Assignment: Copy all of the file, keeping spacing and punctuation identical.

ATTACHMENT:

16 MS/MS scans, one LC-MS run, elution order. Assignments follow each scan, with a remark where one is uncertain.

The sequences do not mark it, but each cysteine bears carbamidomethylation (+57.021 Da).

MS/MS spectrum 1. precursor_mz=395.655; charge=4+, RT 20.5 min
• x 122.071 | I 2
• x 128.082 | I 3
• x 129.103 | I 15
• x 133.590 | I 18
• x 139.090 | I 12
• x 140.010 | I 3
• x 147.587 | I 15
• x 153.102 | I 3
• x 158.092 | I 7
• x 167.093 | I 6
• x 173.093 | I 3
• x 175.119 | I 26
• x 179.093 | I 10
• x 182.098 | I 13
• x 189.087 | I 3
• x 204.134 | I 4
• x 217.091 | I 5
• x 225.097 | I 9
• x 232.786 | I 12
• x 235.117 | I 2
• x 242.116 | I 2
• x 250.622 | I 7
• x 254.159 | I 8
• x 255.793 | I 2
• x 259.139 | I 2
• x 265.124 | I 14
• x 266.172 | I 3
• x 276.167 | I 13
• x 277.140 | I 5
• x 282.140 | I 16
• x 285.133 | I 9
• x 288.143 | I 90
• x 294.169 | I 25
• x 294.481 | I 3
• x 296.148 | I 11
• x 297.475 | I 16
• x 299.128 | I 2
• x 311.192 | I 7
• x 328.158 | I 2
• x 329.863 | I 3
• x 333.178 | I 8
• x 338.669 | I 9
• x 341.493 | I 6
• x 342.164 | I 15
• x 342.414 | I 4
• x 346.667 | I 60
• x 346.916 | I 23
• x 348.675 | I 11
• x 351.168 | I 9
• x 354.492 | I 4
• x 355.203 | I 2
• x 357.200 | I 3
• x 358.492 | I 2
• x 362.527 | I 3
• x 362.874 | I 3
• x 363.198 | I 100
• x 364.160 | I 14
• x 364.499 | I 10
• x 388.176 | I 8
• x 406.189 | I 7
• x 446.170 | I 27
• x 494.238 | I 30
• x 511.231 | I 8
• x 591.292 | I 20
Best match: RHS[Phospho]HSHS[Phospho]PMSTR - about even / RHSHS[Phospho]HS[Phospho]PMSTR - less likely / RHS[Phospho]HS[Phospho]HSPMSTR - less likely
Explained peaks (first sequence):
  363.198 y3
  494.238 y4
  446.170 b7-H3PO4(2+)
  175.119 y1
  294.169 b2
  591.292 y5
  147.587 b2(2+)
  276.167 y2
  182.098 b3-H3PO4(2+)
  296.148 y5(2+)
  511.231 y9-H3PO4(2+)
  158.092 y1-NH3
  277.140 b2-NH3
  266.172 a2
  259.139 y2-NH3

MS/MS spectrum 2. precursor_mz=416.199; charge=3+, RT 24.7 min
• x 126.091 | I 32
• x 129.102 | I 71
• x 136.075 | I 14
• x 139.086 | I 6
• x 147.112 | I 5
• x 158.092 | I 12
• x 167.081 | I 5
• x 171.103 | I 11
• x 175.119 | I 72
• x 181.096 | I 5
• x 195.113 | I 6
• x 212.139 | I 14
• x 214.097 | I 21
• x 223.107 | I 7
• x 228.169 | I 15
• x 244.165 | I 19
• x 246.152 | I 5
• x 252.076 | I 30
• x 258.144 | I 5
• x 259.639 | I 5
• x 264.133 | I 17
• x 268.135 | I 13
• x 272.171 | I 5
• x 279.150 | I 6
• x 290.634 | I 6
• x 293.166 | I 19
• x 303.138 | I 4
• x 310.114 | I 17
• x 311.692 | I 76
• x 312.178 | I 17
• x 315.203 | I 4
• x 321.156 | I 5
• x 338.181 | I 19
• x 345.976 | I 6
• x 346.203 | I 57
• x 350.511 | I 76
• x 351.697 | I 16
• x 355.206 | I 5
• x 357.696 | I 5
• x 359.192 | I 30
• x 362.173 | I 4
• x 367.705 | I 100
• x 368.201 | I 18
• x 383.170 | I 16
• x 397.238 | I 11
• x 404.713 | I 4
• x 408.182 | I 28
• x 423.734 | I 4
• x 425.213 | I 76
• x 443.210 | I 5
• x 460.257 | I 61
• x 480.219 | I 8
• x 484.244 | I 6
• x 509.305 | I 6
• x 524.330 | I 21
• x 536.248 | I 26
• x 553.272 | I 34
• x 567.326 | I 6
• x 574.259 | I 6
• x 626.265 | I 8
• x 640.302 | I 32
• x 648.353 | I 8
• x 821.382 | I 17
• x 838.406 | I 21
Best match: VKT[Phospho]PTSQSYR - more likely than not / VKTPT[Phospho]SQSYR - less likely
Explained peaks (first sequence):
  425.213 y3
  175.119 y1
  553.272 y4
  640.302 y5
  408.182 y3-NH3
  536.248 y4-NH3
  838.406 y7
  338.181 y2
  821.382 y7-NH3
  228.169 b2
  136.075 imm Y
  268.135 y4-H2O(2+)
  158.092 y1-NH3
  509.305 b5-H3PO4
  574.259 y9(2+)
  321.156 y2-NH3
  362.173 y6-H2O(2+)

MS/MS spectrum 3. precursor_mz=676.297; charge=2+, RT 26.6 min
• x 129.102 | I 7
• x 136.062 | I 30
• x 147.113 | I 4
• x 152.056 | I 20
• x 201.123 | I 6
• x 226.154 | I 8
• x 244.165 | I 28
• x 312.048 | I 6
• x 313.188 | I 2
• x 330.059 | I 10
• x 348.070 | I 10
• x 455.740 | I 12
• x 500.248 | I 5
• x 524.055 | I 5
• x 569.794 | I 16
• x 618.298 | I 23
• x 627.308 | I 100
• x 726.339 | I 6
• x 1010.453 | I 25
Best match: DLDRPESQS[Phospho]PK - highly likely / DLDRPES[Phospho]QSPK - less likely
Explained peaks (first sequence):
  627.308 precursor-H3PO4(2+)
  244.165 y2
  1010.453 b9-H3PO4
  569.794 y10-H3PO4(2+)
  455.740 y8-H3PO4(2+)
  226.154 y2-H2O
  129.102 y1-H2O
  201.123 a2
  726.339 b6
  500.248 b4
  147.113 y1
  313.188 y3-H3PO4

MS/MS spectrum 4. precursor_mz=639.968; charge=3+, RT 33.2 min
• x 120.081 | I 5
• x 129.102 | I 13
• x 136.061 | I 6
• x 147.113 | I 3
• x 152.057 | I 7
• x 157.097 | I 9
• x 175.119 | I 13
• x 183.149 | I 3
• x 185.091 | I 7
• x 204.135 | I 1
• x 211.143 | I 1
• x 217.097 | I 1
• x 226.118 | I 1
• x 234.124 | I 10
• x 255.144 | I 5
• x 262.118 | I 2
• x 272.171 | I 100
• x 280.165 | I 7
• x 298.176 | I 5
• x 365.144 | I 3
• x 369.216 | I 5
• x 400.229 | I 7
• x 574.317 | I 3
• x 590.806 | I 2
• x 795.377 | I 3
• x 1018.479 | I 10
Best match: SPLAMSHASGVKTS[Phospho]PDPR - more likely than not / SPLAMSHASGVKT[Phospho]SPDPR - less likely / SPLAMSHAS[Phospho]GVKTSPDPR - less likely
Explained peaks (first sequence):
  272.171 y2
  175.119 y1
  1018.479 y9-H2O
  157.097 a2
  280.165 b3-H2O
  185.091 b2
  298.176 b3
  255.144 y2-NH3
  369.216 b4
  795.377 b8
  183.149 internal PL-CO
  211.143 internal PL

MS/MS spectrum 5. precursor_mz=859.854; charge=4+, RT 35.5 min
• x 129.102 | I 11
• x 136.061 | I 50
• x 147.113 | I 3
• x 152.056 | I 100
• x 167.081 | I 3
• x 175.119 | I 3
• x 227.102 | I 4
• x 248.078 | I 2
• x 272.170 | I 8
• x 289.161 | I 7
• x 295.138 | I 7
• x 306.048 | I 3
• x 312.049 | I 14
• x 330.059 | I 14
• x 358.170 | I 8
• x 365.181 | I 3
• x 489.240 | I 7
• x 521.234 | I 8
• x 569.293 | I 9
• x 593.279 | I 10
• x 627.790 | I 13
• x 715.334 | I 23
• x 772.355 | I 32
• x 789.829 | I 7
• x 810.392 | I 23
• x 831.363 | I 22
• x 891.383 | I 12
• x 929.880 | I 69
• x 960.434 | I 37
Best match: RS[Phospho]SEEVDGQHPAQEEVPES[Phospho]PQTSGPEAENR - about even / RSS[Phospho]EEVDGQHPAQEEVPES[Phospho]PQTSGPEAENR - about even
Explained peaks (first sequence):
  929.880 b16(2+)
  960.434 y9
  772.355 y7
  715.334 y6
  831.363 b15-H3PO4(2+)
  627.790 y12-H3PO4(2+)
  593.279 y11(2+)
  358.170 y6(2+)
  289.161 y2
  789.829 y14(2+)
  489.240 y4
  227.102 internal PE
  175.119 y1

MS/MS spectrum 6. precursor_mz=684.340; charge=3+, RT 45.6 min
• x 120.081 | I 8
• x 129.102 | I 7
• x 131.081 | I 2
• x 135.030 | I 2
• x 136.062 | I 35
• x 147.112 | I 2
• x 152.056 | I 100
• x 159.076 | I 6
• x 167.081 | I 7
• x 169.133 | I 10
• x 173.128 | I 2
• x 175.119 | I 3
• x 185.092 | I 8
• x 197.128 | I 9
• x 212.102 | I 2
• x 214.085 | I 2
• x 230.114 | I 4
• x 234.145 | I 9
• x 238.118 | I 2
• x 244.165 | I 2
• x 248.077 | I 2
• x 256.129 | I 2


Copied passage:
16 MS/MS scans, one LC-MS run, elution order. Assignments follow each scan, with a remark where one is uncertain.

The sequences do not mark it, but each cysteine bears carbamidomethylation (+57.021 Da).

MS/MS spectrum 1. precursor_mz=395.655; charge=4+, RT 20.5 min
• x 122.071 | I 2
• x 128.082 | I 3
• x 129.103 | I 15
• x 133.590 | I 18
• x 139.090 | I 12
• x 140.010 | I 3
• x 147.587 | I 15
• x 153.102 | I 3
• x 158.092 | I 7
• x 167.093 | I 6
• x 173.093 | I 3
• x 175.119 | I 26
• x 179.093 | I 10
• x 182.098 | I 13
• x 189.087 | I 3
• x 204.134 | I 4
• x 217.091 | I 5
• x 225.097 | I 9
• x 232.786 | I 12
• x 235.117 | I 2
• x 242.116 | I 2
• x 250.622 | I 7
• x 254.159 | I 8
• x 255.793 | I 2
• x 259.139 | I 2
• x 265.124 | I 14
• x 266.172 | I 3
• x 276.167 | I 13
• x 277.140 | I 5
• x 282.140 | I 16
• x 285.133 | I 9
• x 288.143 | I 90
• x 294.169 | I 25
• x 294.481 | I 3
• x 296.148 | I 11
• x 297.475 | I 16
• x 299.128 | I 2
• x 311.192 | I 7
• x 328.158 | I 2
• x 329.863 | I 3
• x 333.178 | I 8
• x 338.669 | I 9
• x 341.493 | I 6
• x 342.164 | I 15
• x 342.414 | I 4
• x 346.667 | I 60
• x 346.916 | I 23
• x 348.675 | I 11
• x 351.168 | I 9
• x 354.492 | I 4
• x 355.203 | I 2
• x 357.200 | I 3
• x 358.492 | I 2
• x 362.527 | I 3
• x 362.874 | I 3
• x 363.198 | I 100
• x 364.160 | I 14
• x 364.499 | I 10
• x 388.176 | I 8
• x 406.189 | I 7
• x 446.170 | I 27
• x 494.238 | I 30
• x 511.231 | I 8
• x 591.292 | I 20
Best match: RHS[Phospho]HSHS[Phospho]PMSTR - about even / RHSHS[Phospho]HS[Phospho]PMSTR - less likely / RHS[Phospho]HS[Phospho]HSPMSTR - less likely
Explained peaks (first sequence):
  363.198 y3
  494.238 y4
  446.170 b7-H3PO4(2+)
  175.119 y1
  294.169 b2
  591.292 y5
  147.587 b2(2+)
  276.167 y2
  182.098 b3-H3PO4(2+)
  296.148 y5(2+)
  511.231 y9-H3PO4(2+)
  158.092 y1-NH3
  277.140 b2-NH3
  266.172 a2
  259.139 y2-NH3

MS/MS spectrum 2. precursor_mz=416.199; charge=3+, RT 24.7 min
• x 126.091 | I 32
• x 129.102 | I 71
• x 136.075 | I 14
• x 139.086 | I 6
• x 147.112 | I 5
• x 158.092 | I 12
• x 167.081 | I 5
• x 171.103 | I 11
• x 175.119 | I 72
• x 181.096 | I 5
• x 195.113 | I 6
• x 212.139 | I 14
• x 214.097 | I 21
• x 223.107 | I 7
• x 228.169 | I 15
• x 244.165 | I 19
• x 246.152 | I 5
• x 252.076 | I 30
• x 258.144 | I 5
• x 259.639 | I 5
• x 264.133 | I 17
• x 268.135 | I 13
• x 272.171 | I 5
• x 279.150 | I 6
• x 290.634 | I 6
• x 293.166 | I 19
• x 303.138 | I 4
• x 310.114 | I 17
• x 311.692 | I 76
• x 312.178 | I 17
• x 315.203 | I 4
• x 321.156 | I 5
• x 338.181 | I 19
• x 345.976 | I 6
• x 346.203 | I 57
• x 350.511 | I 76
• x 351.697 | I 16
• x 355.206 | I 5
• x 357.696 | I 5
• x 359.192 | I 30
• x 362.173 | I 4
• x 367.705 | I 100
• x 368.201 | I 18
• x 383.170 | I 16
• x 397.238 | I 11
• x 404.713 | I 4
• x 408.182 | I 28
• x 423.734 | I 4
• x 425.213 | I 76
• x 443.210 | I 5
• x 460.257 | I 61
• x 480.219 | I 8
• x 484.244 | I 6
• x 509.305 | I 6
• x 524.330 | I 21
• x 536.248 | I 26
• x 553.272 | I 34
• x 567.326 | I 6
• x 574.259 | I 6
• x 626.265 | I 8
• x 640.302 | I 32
• x 648.353 | I 8
• x 821.382 | I 17
• x 838.406 | I 21
Best match: VKT[Phospho]PTSQSYR - more likely than not / VKTPT[Phospho]SQSYR - less likely
Explained peaks (first sequence):
  425.213 y3
  175.119 y1
  553.272 y4
  640.302 y5
  408.182 y3-NH3
  536.248 y4-NH3
  838.406 y7
  338.181 y2
  821.382 y7-NH3
  228.169 b2
  136.075 imm Y
  268.135 y4-H2O(2+)
  158.092 y1-NH3
  509.305 b5-H3PO4
  574.259 y9(2+)
  321.156 y2-NH3
  362.173 y6-H2O(2+)

MS/MS spectrum 3. precursor_mz=676.297; charge=2+, RT 26.6 min
• x 129.102 | I 7
• x 136.062 | I 30
• x 147.113 | I 4
• x 152.056 | I 20
• x 201.123 | I 6
• x 226.154 | I 8
• x 244.165 | I 28
• x 312.048 | I 6
• x 313.188 | I 2
• x 330.059 | I 10
• x 348.070 | I 10
• x 455.740 | I 12
• x 500.248 | I 5
• x 524.055 | I 5
• x 569.794 | I 16
• x 618.298 | I 23
• x 627.308 | I 100
• x 726.339 | I 6
• x 1010.453 | I 25
Best match: DLDRPESQS[Phospho]PK - highly likely / DLDRPES[Phospho]QSPK - less likely
Explained peaks (first sequence):
  627.308 precursor-H3PO4(2+)
  244.165 y2
  1010.453 b9-H3PO4
  569.794 y10-H3PO4(2+)
  455.740 y8-H3PO4(2+)
  226.154 y2-H2O
  129.102 y1-H2O
  201.123 a2
  726.339 b6
  500.248 b4
  147.113 y1
  313.188 y3-H3PO4

MS/MS spectrum 4. precursor_mz=639.968; charge=3+, RT 33.2 min
• x 120.081 | I 5
• x 129.102 | I 13
• x 136.061 | I 6
• x 147.113 | I 3
• x 152.057 | I 7
• x 157.097 | I 9
• x 175.119 | I 13
• x 183.149 | I 3
• x 185.091 | I 7
• x 204.135 | I 1
• x 211.143 | I 1
• x 217.097 | I 1
• x 226.118 | I 1
• x 234.124 | I 10
• x 255.144 | I 5
• x 262.118 | I 2
• x 272.171 | I 100
• x 280.165 | I 7
• x 298.176 | I 5
• x 365.144 | I 3
• x 369.216 | I 5
• x 400.229 | I 7
• x 574.317 | I 3
• x 590.806 | I 2
• x 795.377 | I 3
• x 1018.479 | I 10
Best match: SPLAMSHASGVKTS[Phospho]PDPR - more likely than not / SPLAMSHASGVKT[Phospho]SPDPR - less likely / SPLAMSHAS[Phospho]GVKTSPDPR - less likely
Explained peaks (first sequence):
  272.171 y2
  175.119 y1
  1018.479 y9-H2O
  157.097 a2
  280.165 b3-H2O
  185.091 b2
  298.176 b3
  255.144 y2-NH3
  369.216 b4
  795.377 b8
  183.149 internal PL-CO
  211.143 internal PL

MS/MS spectrum 5. precursor_mz=859.854; charge=4+, RT 35.5 min
• x 129.102 | I 11
• x 136.061 | I 50
• x 147.113 | I 3
• x 152.056 | I 100
• x 167.081 | I 3
• x 175.119 | I 3
• x 227.102 | I 4
• x 248.078 | I 2
• x 272.170 | I 8
• x 289.161 | I 7
• x 295.138 | I 7
• x 306.048 | I 3
• x 312.049 | I 14
• x 330.059 | I 14
• x 358.170 | I 8
• x 365.181 | I 3
• x 489.240 | I 7
• x 521.234 | I 8
• x 569.293 | I 9
• x 593.279 | I 10
• x 627.790 | I 13
• x 715.334 | I 23
• x 772.355 | I 32
• x 789.829 | I 7
• x 810.392 | I 23
• x 831.363 | I 22
• x 891.383 | I 12
• x 929.880 | I 69
• x 960.434 | I 37
Best match: RS[Phospho]SEEVDGQHPAQEEVPES[Phospho]PQTSGPEAENR - about even / RSS[Phospho]EEVDGQHPAQEEVPES[Phospho]PQTSGPEAENR - about even
Explained peaks (first sequence):
  929.880 b16(2+)
  960.434 y9
  772.355 y7
  715.334 y6
  831.363 b15-H3PO4(2+)
  627.790 y12-H3PO4(2+)
  593.279 y11(2+)
  358.170 y6(2+)
  289.161 y2
  789.829 y14(2+)
  489.240 y4
  227.102 internal PE
  175.119 y1

MS/MS spectrum 6. precursor_mz=684.340; charge=3+, RT 45.6 min
• x 120.081 | I 8
• x 129.102 | I 7
• x 131.081 | I 2
• x 135.030 | I 2
• x 136.062 | I 35
• x 147.112 | I 2
• x 152.056 | I 100
• x 159.076 | I 6
• x 167.081 | I 7
• x 169.133 | I 10
• x 173.128 | I 2
• x 175.119 | I 3
• x 185.092 | I 8
• x 197.128 | I 9
• x 212.102 | I 2
• x 214.085 | I 2
• x 230.114 | I 4
• x 234.145 | I 9
• x 238.118 | I 2
• x 244.165 | I 2
• x 248.077 | I 2
• x 256.129 | I 2